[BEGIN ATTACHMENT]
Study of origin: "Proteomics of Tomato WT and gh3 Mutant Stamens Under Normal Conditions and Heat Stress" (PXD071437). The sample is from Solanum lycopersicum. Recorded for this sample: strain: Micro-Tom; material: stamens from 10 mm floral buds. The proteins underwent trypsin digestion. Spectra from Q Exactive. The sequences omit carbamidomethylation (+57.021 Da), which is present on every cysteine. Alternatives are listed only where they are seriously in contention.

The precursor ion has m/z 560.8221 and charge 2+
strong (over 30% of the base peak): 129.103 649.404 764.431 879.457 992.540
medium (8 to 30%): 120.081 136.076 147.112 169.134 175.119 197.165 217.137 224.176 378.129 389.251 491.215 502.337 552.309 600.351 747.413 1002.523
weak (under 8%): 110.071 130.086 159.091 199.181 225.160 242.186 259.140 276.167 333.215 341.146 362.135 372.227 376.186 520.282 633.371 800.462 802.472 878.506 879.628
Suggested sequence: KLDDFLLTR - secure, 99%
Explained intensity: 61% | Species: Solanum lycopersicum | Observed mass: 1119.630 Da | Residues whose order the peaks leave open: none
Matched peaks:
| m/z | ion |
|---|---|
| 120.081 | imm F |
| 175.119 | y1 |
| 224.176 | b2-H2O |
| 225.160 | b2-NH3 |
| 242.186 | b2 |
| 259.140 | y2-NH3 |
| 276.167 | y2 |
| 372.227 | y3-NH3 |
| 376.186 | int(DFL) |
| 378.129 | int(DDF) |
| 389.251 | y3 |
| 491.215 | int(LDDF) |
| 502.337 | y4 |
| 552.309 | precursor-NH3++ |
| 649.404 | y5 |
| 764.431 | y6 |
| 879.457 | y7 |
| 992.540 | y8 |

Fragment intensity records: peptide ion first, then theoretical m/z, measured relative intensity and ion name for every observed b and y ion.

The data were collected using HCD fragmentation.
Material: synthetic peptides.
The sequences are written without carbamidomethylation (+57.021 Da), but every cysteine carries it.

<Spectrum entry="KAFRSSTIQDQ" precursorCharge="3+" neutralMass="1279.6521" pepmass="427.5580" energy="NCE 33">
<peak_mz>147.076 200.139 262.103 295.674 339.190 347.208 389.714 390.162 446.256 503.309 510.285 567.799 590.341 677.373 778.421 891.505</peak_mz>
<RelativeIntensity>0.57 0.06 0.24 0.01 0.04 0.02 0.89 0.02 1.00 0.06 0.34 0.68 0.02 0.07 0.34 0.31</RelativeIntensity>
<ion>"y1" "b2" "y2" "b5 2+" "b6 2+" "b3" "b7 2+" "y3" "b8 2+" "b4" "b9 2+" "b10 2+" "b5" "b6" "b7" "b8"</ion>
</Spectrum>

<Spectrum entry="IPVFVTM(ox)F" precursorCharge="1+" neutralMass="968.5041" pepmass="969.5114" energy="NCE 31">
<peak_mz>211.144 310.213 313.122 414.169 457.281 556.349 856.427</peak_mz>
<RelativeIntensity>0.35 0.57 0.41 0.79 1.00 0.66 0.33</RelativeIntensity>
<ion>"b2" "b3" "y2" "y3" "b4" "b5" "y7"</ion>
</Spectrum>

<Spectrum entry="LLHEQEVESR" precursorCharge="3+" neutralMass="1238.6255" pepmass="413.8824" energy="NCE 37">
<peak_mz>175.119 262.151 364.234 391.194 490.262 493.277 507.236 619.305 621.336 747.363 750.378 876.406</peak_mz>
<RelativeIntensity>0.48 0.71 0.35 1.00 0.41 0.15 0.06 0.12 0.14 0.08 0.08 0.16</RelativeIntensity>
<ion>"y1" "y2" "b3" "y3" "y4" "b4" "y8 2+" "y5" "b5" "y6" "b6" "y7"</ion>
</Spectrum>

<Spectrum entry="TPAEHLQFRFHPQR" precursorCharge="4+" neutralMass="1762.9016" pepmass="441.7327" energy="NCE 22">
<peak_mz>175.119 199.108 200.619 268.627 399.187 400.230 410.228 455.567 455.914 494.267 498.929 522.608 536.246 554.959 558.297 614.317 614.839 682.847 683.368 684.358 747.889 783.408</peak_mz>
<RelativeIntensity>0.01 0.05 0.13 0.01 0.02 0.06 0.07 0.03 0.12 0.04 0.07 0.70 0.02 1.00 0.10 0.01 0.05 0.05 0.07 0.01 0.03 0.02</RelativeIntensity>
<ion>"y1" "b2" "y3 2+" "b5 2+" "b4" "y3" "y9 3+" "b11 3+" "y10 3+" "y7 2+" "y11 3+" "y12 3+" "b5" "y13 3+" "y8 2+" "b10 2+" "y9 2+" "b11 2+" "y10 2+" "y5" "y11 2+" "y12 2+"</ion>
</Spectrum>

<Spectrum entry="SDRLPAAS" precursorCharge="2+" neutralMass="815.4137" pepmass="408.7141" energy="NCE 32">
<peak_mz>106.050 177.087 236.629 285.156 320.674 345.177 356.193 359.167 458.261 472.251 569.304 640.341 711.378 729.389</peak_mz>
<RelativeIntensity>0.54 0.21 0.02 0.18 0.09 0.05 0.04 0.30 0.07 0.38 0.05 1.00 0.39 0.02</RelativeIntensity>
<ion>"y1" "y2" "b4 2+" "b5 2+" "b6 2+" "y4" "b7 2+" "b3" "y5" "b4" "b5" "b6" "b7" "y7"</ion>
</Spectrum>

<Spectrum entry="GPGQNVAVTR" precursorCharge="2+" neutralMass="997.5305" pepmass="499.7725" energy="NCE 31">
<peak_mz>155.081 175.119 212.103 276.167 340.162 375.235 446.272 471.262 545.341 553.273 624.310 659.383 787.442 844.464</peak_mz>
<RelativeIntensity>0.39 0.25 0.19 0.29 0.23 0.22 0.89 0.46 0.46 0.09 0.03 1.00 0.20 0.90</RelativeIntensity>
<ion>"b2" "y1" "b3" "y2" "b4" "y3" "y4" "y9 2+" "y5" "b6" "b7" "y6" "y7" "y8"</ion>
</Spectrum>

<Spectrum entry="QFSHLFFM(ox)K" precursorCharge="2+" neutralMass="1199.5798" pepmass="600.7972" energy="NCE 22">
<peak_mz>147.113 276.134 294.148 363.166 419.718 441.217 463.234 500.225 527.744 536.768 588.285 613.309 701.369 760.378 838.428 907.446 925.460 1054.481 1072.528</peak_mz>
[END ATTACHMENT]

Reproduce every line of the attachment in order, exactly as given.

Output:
Study of origin: "Proteomics of Tomato WT and gh3 Mutant Stamens Under Normal Conditions and Heat Stress" (PXD071437). The sample is from Solanum lycopersicum. Recorded for this sample: strain: Micro-Tom; material: stamens from 10 mm floral buds. The proteins underwent trypsin digestion. Spectra from Q Exactive. The sequences omit carbamidomethylation (+57.021 Da), which is present on every cysteine. Alternatives are listed only where they are seriously in contention.

The precursor ion has m/z 560.8221 and charge 2+
strong (over 30% of the base peak): 129.103 649.404 764.431 879.457 992.540
medium (8 to 30%): 120.081 136.076 147.112 169.134 175.119 197.165 217.137 224.176 378.129 389.251 491.215 502.337 552.309 600.351 747.413 1002.523
weak (under 8%): 110.071 130.086 159.091 199.181 225.160 242.186 259.140 276.167 333.215 341.146 362.135 372.227 376.186 520.282 633.371 800.462 802.472 878.506 879.628
Suggested sequence: KLDDFLLTR - secure, 99%
Explained intensity: 61% | Species: Solanum lycopersicum | Observed mass: 1119.630 Da | Residues whose order the peaks leave open: none
Matched peaks:
| m/z | ion |
|---|---|
| 120.081 | imm F |
| 175.119 | y1 |
| 224.176 | b2-H2O |
| 225.160 | b2-NH3 |
| 242.186 | b2 |
| 259.140 | y2-NH3 |
| 276.167 | y2 |
| 372.227 | y3-NH3 |
| 376.186 | int(DFL) |
| 378.129 | int(DDF) |
| 389.251 | y3 |
| 491.215 | int(LDDF) |
| 502.337 | y4 |
| 552.309 | precursor-NH3++ |
| 649.404 | y5 |
| 764.431 | y6 |
| 879.457 | y7 |
| 992.540 | y8 |

Fragment intensity records: peptide ion first, then theoretical m/z, measured relative intensity and ion name for every observed b and y ion.

The data were collected using HCD fragmentation.
Material: synthetic peptides.
The sequences are written without carbamidomethylation (+57.021 Da), but every cysteine carries it.

<Spectrum entry="KAFRSSTIQDQ" precursorCharge="3+" neutralMass="1279.6521" pepmass="427.5580" energy="NCE 33">
<peak_mz>147.076 200.139 262.103 295.674 339.190 347.208 389.714 390.162 446.256 503.309 510.285 567.799 590.341 677.373 778.421 891.505</peak_mz>
<RelativeIntensity>0.57 0.06 0.24 0.01 0.04 0.02 0.89 0.02 1.00 0.06 0.34 0.68 0.02 0.07 0.34 0.31</RelativeIntensity>
<ion>"y1" "b2" "y2" "b5 2+" "b6 2+" "b3" "b7 2+" "y3" "b8 2+" "b4" "b9 2+" "b10 2+" "b5" "b6" "b7" "b8"</ion>
</Spectrum>

<Spectrum entry="IPVFVTM(ox)F" precursorCharge="1+" neutralMass="968.5041" pepmass="969.5114" energy="NCE 31">
<peak_mz>211.144 310.213 313.122 414.169 457.281 556.349 856.427</peak_mz>
<RelativeIntensity>0.35 0.57 0.41 0.79 1.00 0.66 0.33</RelativeIntensity>
<ion>"b2" "b3" "y2" "y3" "b4" "b5" "y7"</ion>
</Spectrum>

<Spectrum entry="LLHEQEVESR" precursorCharge="3+" neutralMass="1238.6255" pepmass="413.8824" energy="NCE 37">
<peak_mz>175.119 262.151 364.234 391.194 490.262 493.277 507.236 619.305 621.336 747.363 750.378 876.406</peak_mz>
<RelativeIntensity>0.48 0.71 0.35 1.00 0.41 0.15 0.06 0.12 0.14 0.08 0.08 0.16</RelativeIntensity>
<ion>"y1" "y2" "b3" "y3" "y4" "b4" "y8 2+" "y5" "b5" "y6" "b6" "y7"</ion>
</Spectrum>

<Spectrum entry="TPAEHLQFRFHPQR" precursorCharge="4+" neutralMass="1762.9016" pepmass="441.7327" energy="NCE 22">
<peak_mz>175.119 199.108 200.619 268.627 399.187 400.230 410.228 455.567 455.914 494.267 498.929 522.608 536.246 554.959 558.297 614.317 614.839 682.847 683.368 684.358 747.889 783.408</peak_mz>
<RelativeIntensity>0.01 0.05 0.13 0.01 0.02 0.06 0.07 0.03 0.12 0.04 0.07 0.70 0.02 1.00 0.10 0.01 0.05 0.05 0.07 0.01 0.03 0.02</RelativeIntensity>
<ion>"y1" "b2" "y3 2+" "b5 2+" "b4" "y3" "y9 3+" "b11 3+" "y10 3+" "y7 2+" "y11 3+" "y12 3+" "b5" "y13 3+" "y8 2+" "b10 2+" "y9 2+" "b11 2+" "y10 2+" "y5" "y11 2+" "y12 2+"</ion>
</Spectrum>

<Spectrum entry="SDRLPAAS" precursorCharge="2+" neutralMass="815.4137" pepmass="408.7141" energy="NCE 32">
<peak_mz>106.050 177.087 236.629 285.156 320.674 345.177 356.193 359.167 458.261 472.251 569.304 640.341 711.378 729.389</peak_mz>
<RelativeIntensity>0.54 0.21 0.02 0.18 0.09 0.05 0.04 0.30 0.07 0.38 0.05 1.00 0.39 0.02</RelativeIntensity>
<ion>"y1" "y2" "b4 2+" "b5 2+" "b6 2+" "y4" "b7 2+" "b3" "y5" "b4" "b5" "b6" "b7" "y7"</ion>
</Spectrum>

<Spectrum entry="GPGQNVAVTR" precursorCharge="2+" neutralMass="997.5305" pepmass="499.7725" energy="NCE 31">
<peak_mz>155.081 175.119 212.103 276.167 340.162 375.235 446.272 471.262 545.341 553.273 624.310 659.383 787.442 844.464</peak_mz>
<RelativeIntensity>0.39 0.25 0.19 0.29 0.23 0.22 0.89 0.46 0.46 0.09 0.03 1.00 0.20 0.90</RelativeIntensity>
<ion>"b2" "y1" "b3" "y2" "b4" "y3" "y4" "y9 2+" "y5" "b6" "b7" "y6" "y7" "y8"</ion>
</Spectrum>

<Spectrum entry="QFSHLFFM(ox)K" precursorCharge="2+" neutralMass="1199.5798" pepmass="600.7972" energy="NCE 22">
<peak_mz>147.113 276.134 294.148 363.166 419.718 441.217 463.234 500.225 527.744 536.768 588.285 613.309 701.369 760.378 838.428 907.446 925.460 1054.481 1072.528</peak_mz>